An Update on NINDS-Supported Advances in Pain Research

Posted by Michael Oshinsky
Program Director, Pain and Migraine, NINDS

This Pain Awareness Month blog post highlights some recent advances by NINDS-supported researchers studying pain and, more importantly, new treatments for pain sufferers. Many of these treatments are dependent on recently discovered basic science achievements in the last 10 to 15 years. As I emphasized in my Pain Awareness Month blog post last year, basic science discovery in animals is the engine for developing new treatments. Through these discoveries, innovations are achieved to alleviate pathological pain and suffering in patients. The benefit of new treatments that target novel pathways, which are highlighted here, is that they can avoid side effects such as dependence and addiction associated with chronic opioid treatment.

When most people think of treatment for pain, they think of a pill or pharmacological treatment. The experimental approaches described below transcend this idea. Through our fundamental understanding of the nervous system and molecular pathways, we are able to develop other types of treatment that are focused on the pathological changes in the brain, spinal cord, and periphery that lead to chronic pain states.

Crafted sensory input and migraine

graph representing a woman and stating percentages of Pain in the US







It is well-established that migraine attacks can be exacerbated by sensory stimuli from the environment. These include light, sounds, and even light touch on the skin. Researchers supported by NINDS have been investigating the role of light sensitivity in modulating migraine pain intensity. Through this research they discovered a specific shade of green light that at low intensities actually decreases the severity of pain during a migraine attack. Migraine patients experienced increased intensity of their migraine pain in response to all shades of light tested except for this specific green wavelength. The researchers demonstrated this effect in animal models of migraine and later confirmed it in migraine patients. In other words, manipulating the environment of a patient suffering from pain can offer pain relief even in the absence of pharmacological treatment. This project gives us a window onto how crafted input from the environment might be helpful in treating neurological disorders.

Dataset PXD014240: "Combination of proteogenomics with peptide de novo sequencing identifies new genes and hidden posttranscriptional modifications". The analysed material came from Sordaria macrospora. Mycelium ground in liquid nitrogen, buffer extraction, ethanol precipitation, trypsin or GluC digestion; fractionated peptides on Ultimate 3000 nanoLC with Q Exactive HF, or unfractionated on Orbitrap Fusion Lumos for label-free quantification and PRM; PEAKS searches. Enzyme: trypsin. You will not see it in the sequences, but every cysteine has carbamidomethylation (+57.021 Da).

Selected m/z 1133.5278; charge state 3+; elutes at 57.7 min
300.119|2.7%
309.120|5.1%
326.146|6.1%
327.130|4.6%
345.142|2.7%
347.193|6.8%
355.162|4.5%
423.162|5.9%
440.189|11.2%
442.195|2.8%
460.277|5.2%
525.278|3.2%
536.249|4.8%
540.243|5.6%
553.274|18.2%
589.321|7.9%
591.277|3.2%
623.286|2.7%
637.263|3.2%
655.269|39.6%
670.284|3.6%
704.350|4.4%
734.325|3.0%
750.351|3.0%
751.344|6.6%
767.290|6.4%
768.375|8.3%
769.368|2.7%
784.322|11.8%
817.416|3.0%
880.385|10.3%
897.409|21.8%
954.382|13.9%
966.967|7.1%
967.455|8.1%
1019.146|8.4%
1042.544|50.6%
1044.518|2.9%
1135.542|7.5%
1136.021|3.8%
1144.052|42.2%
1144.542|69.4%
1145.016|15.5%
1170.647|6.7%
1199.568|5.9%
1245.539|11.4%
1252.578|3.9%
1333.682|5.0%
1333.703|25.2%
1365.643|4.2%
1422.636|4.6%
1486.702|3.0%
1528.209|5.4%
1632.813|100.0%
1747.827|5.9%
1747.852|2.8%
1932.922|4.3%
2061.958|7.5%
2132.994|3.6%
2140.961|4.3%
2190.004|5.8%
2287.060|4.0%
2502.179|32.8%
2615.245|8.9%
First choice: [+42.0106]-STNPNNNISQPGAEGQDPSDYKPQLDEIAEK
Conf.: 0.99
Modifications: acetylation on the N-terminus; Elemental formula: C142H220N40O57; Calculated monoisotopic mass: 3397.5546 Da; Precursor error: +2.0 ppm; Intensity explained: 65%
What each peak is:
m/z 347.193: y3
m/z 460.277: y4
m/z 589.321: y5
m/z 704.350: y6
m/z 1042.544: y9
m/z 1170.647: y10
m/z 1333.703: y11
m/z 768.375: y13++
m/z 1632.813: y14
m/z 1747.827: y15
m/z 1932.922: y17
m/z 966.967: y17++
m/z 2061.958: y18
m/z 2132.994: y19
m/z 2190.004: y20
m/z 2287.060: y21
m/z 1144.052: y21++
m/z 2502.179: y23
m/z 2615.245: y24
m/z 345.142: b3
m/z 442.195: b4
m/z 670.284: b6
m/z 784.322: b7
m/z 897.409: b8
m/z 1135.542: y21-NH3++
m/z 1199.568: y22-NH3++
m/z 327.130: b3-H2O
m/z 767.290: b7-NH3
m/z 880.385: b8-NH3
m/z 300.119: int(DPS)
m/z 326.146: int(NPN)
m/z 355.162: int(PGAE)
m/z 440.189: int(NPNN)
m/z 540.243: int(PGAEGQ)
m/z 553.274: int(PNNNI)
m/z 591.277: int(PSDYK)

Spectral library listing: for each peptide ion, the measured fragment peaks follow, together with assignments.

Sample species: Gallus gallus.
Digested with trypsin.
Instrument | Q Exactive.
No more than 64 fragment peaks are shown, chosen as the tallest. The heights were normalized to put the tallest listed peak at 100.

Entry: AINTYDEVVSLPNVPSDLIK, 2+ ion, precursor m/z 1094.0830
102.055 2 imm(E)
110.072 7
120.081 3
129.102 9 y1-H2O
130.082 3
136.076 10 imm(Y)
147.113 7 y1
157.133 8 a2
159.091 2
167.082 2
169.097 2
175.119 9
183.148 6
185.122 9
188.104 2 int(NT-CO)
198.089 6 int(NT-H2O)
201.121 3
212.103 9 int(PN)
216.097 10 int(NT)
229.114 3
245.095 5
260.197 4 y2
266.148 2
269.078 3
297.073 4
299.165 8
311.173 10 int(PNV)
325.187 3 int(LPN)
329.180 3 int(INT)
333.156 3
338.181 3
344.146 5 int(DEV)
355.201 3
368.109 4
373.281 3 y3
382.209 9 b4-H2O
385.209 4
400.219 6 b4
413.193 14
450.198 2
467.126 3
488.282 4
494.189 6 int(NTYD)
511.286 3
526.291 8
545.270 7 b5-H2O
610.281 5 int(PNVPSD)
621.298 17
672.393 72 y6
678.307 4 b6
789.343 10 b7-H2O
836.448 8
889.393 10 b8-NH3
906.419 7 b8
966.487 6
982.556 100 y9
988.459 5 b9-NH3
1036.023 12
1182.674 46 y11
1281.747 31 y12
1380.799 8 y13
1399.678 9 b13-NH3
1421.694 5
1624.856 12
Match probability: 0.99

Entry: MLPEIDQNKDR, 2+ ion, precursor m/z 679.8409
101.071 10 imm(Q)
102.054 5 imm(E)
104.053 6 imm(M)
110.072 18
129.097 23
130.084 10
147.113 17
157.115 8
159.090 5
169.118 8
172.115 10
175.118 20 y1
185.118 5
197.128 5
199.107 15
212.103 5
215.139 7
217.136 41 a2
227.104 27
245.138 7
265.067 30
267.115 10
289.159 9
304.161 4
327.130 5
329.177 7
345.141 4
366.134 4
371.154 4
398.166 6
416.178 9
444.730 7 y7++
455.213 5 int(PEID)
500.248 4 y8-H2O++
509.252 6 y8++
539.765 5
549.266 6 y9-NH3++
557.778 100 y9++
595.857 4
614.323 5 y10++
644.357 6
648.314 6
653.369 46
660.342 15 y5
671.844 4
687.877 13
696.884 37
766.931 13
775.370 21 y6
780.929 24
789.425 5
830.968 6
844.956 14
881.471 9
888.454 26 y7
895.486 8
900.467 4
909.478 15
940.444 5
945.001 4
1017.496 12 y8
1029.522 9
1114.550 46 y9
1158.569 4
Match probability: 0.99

PubMed link for the published article

Cell-based therapies for chronic pain  

Researchers discovered that in patients who suffer from chronic pain, there may be a decrease in certain molecules that contribute to the health and vitality of neurons in the spinal cord that suppress pain signals. In mouse experiments, scientists found stem cells in the bone marrow that produce these needed proteins. They harvested these cells, and implanted them into the cerebrospinal fluid that surrounds the spinal cord in mouse models of chronic pain and found that there was long-term pain relief. The potential of cell-based therapies to take advantage of the body’s own redundancy and ability to heal itself opens up new possibilities for safe adaptable treatments for chronic pain sufferers.

PubMed link for the published article

Bioelectric medicine and pain